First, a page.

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Effects of a structured 20-session slow-cortical-potential-based neurofeedback program on attentional performance in children and adolescents with attention-deficit hyperactivity disorder…

Overview of attention for article published in Neuropsychiatric Disease and Treatment, March 2017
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Title
Effects of a structured 20-session slow-cortical-potential-based neurofeedback program on attentional performance in children and adolescents with attention-deficit hyperactivity disorder: retrospective analysis of an open-label pilot-approach and 6-month follow-up
Published in
Neuropsychiatric Disease and Treatment, March 2017
DOI 10.2147/ndt.s119694
Pubmed ID
Authors

Johanna Albrecht, Sarah Bubenzer-Busch, Anne Gallien, Eva Knospe, Tilman Gaber, Florian Zepf

Abstract

The aim of this approach was to conduct a structured electroencephalography-based neurofeedback training program for children and adolescents with attention-deficit hyperactivity disorder (ADHD) using slow cortical potentials with an intensive first (almost daily sessions) and second phase of training (two sessions per week) and to assess aspects of attentional performance. A total of 24 young patients with ADHD participated in the 20-session training program. During phase I of training (2 weeks, 10 sessions), participants were trained on weekdays. During phase II, neurofeedback training occurred twice per week (5 weeks). The patients' inattention problems were measured at three assessment time points before (pre, T0) and after (post, T1) the training and at a 6-month follow-up (T2); the assessments included neuropsychological tests (Alertness and Divided Attention subtests of the Test for Attentional Performance; Sustained Attention Dots and Shifting Attentional Set subtests of the Amsterdam Neuropsychological Test) and questionnaire data (inattention subscales of the so-called Fremdbeurteilungsbogen für Hyperkinetische Störungen and Child Behavior Checklist/4-18 [CBCL/4-18]). All data were analyzed retrospectively. The mean auditive reaction time in a Divided Attention task decreased significantly from T0 to T1 (medium effect), which was persistent over time and also found for a T0-T2 comparison (larger effects). In the Sustained Attention Dots task, the mean reaction time was reduced from T0-T1 and T1-T2 (small effects), whereas in the Shifting Attentional Set task, patients were able to increase the number of trials from T1-T2 and significantly diminished the number of errors (T1-T2 & T0-T2, large effects). First positive but very small effects and preliminary results regarding different parameters of attentional performance were detected in young individuals with ADHD. The limitations of the obtained preliminary data are the rather small sample size, the lack of a control group/a placebo condition and the open-label approach because of the clinical setting and retrospective analysis. The value of the current approach lies in providing pilot data for future studies involving larger samples.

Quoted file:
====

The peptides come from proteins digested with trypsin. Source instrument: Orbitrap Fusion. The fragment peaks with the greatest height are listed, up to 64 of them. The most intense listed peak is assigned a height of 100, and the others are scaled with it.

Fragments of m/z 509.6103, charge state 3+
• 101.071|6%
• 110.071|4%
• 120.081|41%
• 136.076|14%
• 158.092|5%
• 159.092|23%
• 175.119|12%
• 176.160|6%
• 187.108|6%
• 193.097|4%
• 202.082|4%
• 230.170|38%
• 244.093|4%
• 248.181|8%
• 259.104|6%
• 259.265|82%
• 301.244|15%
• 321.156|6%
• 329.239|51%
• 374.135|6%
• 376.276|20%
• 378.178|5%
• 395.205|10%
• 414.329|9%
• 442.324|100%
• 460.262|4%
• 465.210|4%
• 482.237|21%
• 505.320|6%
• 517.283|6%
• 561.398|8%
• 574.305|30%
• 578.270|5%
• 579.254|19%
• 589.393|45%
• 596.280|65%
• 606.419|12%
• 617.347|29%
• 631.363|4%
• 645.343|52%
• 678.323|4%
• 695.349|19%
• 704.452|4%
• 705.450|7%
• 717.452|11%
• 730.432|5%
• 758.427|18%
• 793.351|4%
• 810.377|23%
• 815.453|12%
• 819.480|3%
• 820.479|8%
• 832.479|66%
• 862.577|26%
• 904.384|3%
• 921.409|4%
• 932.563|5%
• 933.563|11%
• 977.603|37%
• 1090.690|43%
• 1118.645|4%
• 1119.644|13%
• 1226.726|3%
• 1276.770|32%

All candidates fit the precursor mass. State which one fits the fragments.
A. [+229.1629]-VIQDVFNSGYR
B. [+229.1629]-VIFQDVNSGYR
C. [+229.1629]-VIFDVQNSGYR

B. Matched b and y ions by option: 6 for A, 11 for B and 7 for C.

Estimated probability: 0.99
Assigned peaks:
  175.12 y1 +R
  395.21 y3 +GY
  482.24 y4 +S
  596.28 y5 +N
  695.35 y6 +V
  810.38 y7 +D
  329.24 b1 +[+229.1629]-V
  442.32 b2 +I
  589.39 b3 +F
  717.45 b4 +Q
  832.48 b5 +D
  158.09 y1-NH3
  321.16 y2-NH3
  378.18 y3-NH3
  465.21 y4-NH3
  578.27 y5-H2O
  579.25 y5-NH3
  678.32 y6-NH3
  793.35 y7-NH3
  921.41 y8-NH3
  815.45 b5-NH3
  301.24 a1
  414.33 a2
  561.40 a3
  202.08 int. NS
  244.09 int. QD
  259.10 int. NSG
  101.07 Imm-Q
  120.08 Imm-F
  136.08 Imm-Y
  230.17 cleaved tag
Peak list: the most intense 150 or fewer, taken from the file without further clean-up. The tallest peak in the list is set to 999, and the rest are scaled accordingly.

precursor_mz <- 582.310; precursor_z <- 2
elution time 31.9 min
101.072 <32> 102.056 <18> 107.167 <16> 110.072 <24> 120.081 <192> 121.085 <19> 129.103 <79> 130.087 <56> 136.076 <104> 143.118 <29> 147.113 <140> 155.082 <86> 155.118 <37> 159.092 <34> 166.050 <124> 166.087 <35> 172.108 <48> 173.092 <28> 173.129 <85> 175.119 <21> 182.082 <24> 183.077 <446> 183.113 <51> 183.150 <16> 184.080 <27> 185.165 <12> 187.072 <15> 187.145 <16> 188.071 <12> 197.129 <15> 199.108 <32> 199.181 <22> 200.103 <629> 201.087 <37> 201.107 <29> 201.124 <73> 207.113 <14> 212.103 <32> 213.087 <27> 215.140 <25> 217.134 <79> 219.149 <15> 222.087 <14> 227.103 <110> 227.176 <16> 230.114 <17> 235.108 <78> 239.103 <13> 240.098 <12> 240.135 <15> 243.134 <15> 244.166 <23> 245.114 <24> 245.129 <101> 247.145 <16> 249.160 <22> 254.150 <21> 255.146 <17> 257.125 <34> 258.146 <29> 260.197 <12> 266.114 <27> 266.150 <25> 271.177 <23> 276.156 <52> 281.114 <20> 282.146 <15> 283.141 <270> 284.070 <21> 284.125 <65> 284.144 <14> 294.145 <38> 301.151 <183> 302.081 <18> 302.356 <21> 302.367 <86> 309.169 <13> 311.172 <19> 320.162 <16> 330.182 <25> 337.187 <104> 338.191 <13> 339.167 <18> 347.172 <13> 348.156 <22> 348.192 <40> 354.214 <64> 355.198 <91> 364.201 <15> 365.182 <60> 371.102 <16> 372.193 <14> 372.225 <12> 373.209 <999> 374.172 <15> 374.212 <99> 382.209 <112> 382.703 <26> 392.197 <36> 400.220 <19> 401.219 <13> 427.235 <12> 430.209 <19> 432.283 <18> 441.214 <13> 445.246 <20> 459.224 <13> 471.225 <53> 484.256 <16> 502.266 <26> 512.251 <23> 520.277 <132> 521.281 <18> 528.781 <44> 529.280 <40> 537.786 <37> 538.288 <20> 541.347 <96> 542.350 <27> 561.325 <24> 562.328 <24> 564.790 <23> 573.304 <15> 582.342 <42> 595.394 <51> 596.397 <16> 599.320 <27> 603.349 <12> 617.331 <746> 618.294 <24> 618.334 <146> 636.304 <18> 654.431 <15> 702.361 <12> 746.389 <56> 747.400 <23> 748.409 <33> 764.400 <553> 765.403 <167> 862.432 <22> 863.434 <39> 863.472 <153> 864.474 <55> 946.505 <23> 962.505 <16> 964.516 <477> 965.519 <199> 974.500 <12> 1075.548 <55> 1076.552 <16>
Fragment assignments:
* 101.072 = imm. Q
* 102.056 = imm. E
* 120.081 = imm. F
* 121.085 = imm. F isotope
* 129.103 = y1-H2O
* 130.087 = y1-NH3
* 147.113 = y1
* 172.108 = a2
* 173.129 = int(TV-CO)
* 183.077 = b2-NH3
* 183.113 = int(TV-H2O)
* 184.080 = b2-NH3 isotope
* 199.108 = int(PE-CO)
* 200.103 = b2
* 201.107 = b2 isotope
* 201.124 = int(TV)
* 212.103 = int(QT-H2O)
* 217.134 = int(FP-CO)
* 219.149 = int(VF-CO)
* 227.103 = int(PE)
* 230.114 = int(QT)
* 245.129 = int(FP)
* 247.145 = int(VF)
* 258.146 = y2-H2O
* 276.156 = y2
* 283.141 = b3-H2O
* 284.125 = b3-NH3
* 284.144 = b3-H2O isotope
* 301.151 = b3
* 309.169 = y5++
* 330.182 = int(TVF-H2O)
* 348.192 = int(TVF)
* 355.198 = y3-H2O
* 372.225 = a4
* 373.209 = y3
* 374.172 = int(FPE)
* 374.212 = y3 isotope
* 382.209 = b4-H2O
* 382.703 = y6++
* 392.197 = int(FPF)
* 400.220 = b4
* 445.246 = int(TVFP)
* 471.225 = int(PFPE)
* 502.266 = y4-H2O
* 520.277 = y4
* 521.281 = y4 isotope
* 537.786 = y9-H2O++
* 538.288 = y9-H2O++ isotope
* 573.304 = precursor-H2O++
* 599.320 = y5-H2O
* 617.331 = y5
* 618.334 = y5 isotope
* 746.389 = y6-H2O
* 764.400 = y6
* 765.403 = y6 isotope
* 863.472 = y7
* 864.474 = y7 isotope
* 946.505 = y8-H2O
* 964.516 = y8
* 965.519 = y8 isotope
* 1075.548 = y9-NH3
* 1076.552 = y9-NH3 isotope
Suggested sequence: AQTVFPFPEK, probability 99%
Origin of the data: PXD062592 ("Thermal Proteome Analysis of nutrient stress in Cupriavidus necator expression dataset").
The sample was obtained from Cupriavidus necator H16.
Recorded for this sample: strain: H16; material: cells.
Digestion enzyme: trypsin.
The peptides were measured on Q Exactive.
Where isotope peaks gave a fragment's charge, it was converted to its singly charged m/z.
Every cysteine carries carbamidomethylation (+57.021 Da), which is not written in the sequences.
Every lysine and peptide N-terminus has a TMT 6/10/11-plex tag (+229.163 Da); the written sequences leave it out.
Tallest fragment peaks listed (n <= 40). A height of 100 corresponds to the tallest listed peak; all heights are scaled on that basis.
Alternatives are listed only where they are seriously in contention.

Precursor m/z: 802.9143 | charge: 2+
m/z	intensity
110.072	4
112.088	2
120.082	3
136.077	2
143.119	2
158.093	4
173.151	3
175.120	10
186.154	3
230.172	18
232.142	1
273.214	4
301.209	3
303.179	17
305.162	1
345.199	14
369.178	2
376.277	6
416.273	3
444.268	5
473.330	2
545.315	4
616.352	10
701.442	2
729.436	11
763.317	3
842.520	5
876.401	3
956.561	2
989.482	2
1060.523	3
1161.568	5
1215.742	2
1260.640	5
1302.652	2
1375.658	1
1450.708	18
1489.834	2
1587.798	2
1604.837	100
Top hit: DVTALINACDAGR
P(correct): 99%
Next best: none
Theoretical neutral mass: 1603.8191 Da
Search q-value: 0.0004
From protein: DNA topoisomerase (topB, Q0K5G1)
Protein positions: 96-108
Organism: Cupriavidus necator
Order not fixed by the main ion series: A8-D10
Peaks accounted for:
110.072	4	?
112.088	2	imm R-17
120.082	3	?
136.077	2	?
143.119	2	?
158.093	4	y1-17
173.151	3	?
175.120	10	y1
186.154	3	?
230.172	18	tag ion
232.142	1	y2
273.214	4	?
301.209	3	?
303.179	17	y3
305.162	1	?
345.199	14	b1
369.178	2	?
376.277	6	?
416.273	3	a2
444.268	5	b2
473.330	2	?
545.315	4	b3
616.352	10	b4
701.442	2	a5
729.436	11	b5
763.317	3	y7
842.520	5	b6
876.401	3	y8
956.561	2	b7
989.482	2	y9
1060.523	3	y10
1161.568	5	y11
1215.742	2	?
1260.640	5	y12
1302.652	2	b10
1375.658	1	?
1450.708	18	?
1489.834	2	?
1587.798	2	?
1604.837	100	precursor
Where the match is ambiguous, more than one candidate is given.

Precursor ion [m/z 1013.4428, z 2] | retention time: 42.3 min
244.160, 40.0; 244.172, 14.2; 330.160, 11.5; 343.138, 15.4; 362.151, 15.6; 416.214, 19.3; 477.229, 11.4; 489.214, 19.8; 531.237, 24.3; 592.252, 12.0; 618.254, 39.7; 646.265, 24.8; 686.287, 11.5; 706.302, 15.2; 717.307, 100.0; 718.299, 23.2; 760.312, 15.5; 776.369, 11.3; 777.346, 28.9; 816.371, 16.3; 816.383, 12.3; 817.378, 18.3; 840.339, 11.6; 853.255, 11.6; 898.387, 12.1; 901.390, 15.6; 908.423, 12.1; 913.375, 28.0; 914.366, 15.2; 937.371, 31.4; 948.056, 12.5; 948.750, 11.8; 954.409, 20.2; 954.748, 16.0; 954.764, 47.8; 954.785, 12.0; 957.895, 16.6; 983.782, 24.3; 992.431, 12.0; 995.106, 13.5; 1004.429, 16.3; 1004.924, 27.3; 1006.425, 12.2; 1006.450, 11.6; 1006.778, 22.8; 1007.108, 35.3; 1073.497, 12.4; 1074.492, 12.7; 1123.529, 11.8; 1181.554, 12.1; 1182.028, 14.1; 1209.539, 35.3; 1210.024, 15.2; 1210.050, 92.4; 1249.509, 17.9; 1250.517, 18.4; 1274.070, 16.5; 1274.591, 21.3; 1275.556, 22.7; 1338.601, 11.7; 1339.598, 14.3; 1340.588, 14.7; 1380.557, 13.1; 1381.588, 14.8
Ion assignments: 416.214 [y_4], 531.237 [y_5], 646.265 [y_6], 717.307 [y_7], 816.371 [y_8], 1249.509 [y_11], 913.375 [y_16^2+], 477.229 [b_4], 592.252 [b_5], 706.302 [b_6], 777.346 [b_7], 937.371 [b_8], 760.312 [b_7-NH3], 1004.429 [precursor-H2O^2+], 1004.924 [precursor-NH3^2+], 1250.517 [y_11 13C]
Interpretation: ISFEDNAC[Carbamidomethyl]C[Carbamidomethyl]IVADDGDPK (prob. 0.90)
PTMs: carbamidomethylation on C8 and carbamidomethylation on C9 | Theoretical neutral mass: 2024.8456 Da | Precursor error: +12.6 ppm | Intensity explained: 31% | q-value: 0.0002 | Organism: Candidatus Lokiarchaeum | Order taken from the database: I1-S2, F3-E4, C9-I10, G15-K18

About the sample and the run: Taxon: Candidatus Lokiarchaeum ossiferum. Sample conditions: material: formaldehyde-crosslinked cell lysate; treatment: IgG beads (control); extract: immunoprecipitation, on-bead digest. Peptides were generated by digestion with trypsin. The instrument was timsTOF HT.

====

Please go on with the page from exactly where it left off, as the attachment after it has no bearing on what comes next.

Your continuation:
Twitter Demographics

The data shown below were collected from the profile of 1 tweeter who shared this research output. Click here to find out more about how the information was compiled.

Mendeley readers

The data shown below were compiled from readership statistics for 77 Mendeley readers of this research output. Click here to see the associated Mendeley record.

Geographical breakdown

Country Count As %
Unknown 77 100%

Demographic breakdown

Readers by professional status Count As %
Student > Bachelor 13 17%
Student > Master 12 16%
Student > Ph. D. Student 12 16%
Student > Doctoral Student 10 13%
Researcher 8 10%
Other 10 13%
Unknown 12 16%
Readers by discipline Count As %
Psychology 31 40%
Neuroscience 11 14%
Medicine and Dentistry 7 9%
Nursing and Health Professions 3 4%
Biochemistry, Genetics and Molecular Biology 2 3%
Other 7 9%
Unknown 16 21%

Attention Score in Context

This research output has an Altmetric Attention Score of 1. This is our high-level measure of the quality and quantity of online attention that it has received. This Attention Score, as well as the ranking and number of research outputs shown below, was calculated when the research output was last mentioned on 04 March 2017.
All research outputs
#11,040,091
of 14,537,474 outputs
Outputs from Neuropsychiatric Disease and Treatment
#1,690
of 2,487 outputs
Outputs of similar age
#177,077
of 258,610 outputs
Outputs of similar age from Neuropsychiatric Disease and Treatment
#61
of 90 outputs
Altmetric has tracked 14,537,474 research outputs across all sources so far. This one is in the 20th percentile – i.e., 20% of other outputs scored the same or lower than it.
So far Altmetric has tracked 2,487 research outputs from this source. They typically receive a little more attention than average, with a mean Attention Score of 6.0. This one is in the 26th percentile – i.e., 26% of its peers scored the same or lower than it.
Older research outputs will score higher simply because they've had more time to accumulate mentions. To account for age we can compare this Altmetric Attention Score to the 258,610 tracked outputs that were published within six weeks on either side of this one in any source. This one is in the 26th percentile – i.e., 26% of its contemporaries scored the same or lower than it.
We're also able to compare this research output to 90 others from the same source and published within six weeks on either side of this one. This one is in the 26th percentile – i.e., 26% of its contemporaries scored the same or lower than it.